Britain’s biggest privatisation since the 1980s proved a big hit with the public this week. The government is selling off just over half of the Royal Mail (RM), with a further 10% stake for the staff. Around 30% of the shares on offer are to go to retail investors. When the offer closed on Tuesday, it was heavily oversubscribed.
The shares, to be priced on Friday, are expected to sell at the top end of the 330p-335p range. That implies a valuation of around £3.3bn. Labour’s business spokesman Chuka Umunna, citing a study suggesting the business could be worth £4.5bn, warned that taxpayers were losing out because the company was being sold too cheaply.
What the commentators said
Is Umunna a Tory double agent? wondered Jonathan Guthrie in the FT. His comments will have done wonders in promoting this sell-off. As far as small investors are concerned, “there is no buy signal stronger than a prominent socialist insisting a privatisation is horribly underpriced”.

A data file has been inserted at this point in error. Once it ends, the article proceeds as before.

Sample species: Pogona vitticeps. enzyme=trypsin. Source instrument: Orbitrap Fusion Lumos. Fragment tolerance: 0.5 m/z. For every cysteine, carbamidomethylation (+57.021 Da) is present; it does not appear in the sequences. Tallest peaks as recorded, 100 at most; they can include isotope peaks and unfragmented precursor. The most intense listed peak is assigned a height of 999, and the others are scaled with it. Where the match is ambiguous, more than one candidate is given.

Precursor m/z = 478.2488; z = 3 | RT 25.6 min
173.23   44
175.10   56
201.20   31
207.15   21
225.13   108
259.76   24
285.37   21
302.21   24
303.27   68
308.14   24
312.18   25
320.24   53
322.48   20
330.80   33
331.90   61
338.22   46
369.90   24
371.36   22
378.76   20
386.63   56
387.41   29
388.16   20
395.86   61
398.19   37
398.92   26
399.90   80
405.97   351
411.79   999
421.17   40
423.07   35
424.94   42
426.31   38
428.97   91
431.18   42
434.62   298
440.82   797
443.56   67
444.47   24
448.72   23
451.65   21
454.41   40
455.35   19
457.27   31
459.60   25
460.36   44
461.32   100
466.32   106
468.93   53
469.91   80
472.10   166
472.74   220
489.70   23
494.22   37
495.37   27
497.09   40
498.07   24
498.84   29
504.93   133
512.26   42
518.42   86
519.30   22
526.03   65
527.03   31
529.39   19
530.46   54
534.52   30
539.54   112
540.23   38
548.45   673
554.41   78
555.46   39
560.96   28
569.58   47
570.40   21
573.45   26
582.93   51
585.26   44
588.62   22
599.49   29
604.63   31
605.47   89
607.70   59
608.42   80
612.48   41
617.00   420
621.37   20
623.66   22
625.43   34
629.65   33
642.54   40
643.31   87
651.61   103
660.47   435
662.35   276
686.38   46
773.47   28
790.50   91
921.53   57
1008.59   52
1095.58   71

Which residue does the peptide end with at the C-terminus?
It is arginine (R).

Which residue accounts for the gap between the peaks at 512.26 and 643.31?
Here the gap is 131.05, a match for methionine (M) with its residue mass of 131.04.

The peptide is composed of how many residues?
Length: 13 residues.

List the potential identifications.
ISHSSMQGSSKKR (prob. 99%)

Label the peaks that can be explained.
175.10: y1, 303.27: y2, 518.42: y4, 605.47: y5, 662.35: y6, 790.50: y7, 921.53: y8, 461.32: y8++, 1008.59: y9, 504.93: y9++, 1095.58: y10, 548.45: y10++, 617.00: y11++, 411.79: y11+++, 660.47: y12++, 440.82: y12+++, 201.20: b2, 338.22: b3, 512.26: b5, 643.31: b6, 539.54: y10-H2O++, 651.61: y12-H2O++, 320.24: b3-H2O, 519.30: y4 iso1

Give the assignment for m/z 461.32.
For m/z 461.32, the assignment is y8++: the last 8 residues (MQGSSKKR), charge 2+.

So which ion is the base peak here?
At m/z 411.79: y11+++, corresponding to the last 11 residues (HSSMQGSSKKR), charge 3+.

It isn’t in any case, said Questor in The Daily Telegraph. Consider that Royal Mail’s closest peer is the Belgian Postal service, bpost. It’s in the same situation, with a monopoly in its core market and facing sliding letter volumes offset by a growing, internet-fuelled parcels business. Bpost made practically the same operating profit in its latest year as RM. It is going for seven times earnings. Apply that to RM and you get a valuation of £2.7bn. On this basis it’s selling at a premium to its Belgian counterpart.
Given the huge interest in the sale, the shares are set to rise once trading starts, reckoned Midas in The Mail on Sunday, so “nimble” investors will make a quick buck by selling their holding rapidly. The longer-term outlook is harder to call. But turnover and profits look healthy, the dividend is secure, the yield relatively high, and while labour relations remain “uncertain”, chief executive Moya Greene has “worked hard… to gain employees’ confidence”. The shares are worth a look.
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